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When people say that something "really gets my goat,” they mean that they are extremely irritated. A wide variety of things could contribute to irritation, ranging from someone else's actions to a series of events, but, despite the turn of phrase, goats are not usually involved. Like many colorful idioms in the English language, the origins of “get my goat” are murky, difficult to pin down, and actually rather fascinating.
If a person says, "that really gets my goat," he or she is simply expressing that an occurrence or object has caused annoyance. The "that" in the statement might not even refer to an actual thing, but rather to a situation. It is also common for a person to direct the phrase at someone else as "you really get my goat," to indicate that the object of the comment is annoying the speaker.
Early Usage and Possible Origins
The first recorded uses of the phrase crop up around the early 1900s, and seem to suggest that this idiom is American in origin. This time period was, in fact, a great era for colorful slang terms in America, reflecting the rapid expansion of settlement in the US and the commingling of people from a wide variety of social, class, and ethnic backgrounds. A number of slang terms from this era are undoubtedly corruptions of slang from other languages, or misunderstandings of English words. Some people have suggested that “gets my goat” may be related to “goad,” as in “to irritate.”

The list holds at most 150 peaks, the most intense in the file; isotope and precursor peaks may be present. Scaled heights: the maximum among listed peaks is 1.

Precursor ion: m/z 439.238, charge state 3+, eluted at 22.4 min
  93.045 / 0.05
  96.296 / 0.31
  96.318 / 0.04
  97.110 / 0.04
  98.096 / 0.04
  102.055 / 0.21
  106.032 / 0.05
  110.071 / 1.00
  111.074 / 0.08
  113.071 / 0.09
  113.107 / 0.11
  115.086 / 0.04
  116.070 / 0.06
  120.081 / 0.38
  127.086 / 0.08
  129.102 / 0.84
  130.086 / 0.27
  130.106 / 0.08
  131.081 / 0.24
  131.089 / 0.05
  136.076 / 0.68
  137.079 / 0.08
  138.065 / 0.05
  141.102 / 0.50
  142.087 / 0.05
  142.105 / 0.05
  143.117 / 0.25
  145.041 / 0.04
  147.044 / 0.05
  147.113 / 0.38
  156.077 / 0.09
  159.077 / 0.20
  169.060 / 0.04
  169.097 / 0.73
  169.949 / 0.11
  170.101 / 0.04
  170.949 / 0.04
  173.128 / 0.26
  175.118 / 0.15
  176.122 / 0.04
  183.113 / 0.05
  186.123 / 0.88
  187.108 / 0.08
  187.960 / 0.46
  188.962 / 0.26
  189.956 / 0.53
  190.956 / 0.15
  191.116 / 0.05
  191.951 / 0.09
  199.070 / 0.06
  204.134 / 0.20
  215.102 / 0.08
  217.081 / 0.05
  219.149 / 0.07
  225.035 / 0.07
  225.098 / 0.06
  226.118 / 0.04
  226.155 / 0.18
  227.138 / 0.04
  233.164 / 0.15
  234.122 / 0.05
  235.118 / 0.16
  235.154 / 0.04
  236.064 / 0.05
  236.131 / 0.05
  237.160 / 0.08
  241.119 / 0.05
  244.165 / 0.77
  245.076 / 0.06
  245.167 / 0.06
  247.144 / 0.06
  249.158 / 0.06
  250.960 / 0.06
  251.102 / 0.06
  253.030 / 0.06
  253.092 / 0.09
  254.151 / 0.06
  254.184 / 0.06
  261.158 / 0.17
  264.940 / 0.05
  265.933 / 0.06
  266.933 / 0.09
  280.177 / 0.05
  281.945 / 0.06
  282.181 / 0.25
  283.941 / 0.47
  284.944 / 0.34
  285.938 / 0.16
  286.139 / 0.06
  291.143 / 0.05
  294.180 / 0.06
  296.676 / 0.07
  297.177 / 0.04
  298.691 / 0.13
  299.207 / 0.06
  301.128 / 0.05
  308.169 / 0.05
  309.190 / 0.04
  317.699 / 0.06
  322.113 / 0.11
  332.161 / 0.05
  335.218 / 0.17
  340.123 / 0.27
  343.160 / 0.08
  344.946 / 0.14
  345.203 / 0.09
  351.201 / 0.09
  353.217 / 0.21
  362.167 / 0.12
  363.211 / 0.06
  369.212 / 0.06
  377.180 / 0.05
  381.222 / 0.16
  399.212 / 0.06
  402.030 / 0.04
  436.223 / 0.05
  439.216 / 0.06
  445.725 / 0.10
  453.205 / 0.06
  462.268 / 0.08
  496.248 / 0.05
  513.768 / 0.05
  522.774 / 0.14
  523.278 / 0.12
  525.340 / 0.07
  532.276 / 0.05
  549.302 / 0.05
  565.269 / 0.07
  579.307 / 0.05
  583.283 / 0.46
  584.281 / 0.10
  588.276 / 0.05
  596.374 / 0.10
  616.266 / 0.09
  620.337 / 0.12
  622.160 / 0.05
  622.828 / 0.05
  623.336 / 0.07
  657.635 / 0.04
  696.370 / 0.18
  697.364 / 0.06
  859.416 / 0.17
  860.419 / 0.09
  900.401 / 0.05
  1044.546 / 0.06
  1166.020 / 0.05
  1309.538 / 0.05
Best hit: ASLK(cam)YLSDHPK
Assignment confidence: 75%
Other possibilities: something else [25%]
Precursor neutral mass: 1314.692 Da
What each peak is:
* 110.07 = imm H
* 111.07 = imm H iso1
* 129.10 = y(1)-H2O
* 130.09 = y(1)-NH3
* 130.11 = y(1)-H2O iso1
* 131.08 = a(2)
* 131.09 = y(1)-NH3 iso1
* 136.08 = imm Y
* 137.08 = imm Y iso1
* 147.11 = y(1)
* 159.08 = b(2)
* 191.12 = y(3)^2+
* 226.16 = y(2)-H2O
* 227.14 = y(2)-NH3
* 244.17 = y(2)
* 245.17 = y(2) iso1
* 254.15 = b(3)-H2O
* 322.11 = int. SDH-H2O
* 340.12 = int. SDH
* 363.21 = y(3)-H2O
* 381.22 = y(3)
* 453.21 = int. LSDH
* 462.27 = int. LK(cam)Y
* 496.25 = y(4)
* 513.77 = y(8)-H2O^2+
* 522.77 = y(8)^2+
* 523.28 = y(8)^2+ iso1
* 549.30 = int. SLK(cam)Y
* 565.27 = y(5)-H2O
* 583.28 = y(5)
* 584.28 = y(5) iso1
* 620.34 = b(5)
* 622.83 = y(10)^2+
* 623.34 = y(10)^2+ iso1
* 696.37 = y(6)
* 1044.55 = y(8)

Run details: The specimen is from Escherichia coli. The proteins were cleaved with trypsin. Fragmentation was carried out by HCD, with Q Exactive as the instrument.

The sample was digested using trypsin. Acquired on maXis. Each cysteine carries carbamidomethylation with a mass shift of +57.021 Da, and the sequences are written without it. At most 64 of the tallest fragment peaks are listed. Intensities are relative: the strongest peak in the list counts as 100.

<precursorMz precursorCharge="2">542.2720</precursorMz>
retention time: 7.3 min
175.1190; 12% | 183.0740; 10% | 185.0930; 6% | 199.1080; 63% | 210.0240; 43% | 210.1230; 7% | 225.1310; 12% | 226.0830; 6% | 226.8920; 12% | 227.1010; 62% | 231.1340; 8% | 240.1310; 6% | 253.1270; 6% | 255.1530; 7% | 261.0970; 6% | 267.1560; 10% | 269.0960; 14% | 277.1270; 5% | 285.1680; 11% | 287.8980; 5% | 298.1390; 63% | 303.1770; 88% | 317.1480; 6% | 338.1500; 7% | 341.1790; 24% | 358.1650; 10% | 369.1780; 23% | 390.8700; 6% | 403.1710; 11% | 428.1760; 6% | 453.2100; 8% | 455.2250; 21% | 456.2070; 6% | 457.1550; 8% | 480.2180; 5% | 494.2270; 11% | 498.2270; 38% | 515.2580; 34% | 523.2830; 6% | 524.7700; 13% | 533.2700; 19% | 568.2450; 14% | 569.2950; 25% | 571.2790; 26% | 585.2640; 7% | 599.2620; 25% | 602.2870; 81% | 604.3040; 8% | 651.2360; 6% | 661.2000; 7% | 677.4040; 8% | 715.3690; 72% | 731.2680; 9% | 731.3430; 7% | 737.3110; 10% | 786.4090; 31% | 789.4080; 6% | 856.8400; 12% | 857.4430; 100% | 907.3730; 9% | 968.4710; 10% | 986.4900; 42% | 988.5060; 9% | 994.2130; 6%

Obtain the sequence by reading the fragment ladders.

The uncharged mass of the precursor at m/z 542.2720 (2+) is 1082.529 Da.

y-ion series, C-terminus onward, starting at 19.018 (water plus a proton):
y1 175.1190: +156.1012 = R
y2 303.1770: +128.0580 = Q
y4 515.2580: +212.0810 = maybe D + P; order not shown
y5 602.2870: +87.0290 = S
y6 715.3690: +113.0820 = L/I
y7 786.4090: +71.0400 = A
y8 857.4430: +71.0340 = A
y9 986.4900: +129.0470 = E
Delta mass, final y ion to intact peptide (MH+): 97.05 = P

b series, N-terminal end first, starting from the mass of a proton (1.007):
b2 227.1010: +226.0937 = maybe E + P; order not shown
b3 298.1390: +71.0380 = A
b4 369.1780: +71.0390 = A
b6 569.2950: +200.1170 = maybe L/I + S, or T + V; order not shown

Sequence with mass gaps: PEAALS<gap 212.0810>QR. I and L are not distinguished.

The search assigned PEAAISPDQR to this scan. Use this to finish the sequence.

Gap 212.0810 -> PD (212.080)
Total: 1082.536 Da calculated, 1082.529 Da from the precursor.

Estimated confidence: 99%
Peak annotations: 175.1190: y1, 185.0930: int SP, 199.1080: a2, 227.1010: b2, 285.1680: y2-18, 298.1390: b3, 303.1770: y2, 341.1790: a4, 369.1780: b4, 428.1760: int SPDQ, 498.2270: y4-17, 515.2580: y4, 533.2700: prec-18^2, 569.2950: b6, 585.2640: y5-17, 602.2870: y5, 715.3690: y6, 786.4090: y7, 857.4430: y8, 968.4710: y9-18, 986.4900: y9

Possible Roots in French
This fairly mundane explanation has been eclipsed by a number of other interpretations of the slang term. Some people have suggested that the term is a translation from the French prendre la chèvre, “to take the goat,” an idiom from Old French which references taking someone's form of income. For low-income French peasants, the theft or a goat would be a catastrophe, as the animals provided milk and meat for their owners. However, this may be a backformation, which is a connection made after the fact, rather than an explanation of "gets my goat."
Connections to Horse Racing
One of the most interesting explanations behind “gets my goat" involves racing horses. As early as the 1700s, goats were used as companion animals to help settle race horses, keeping the notoriously skittish animals relaxed. Taking a horse's pet goat away would have agitated and upset the animal, potentially influencing the outcome of a race.
The practice of providing race horses with companion animals is still widespread, with horses bonding with ponies, chickens, dogs, and a variety of other animals in addition to goats. Many horses do indeed become deeply attached to their companions, exhibiting considerable stress when these animals are removed. Someone taking away a companion animal could negatively impact a horse's performance, and such incidents may have inspired the idiom “gets my goat” among observers.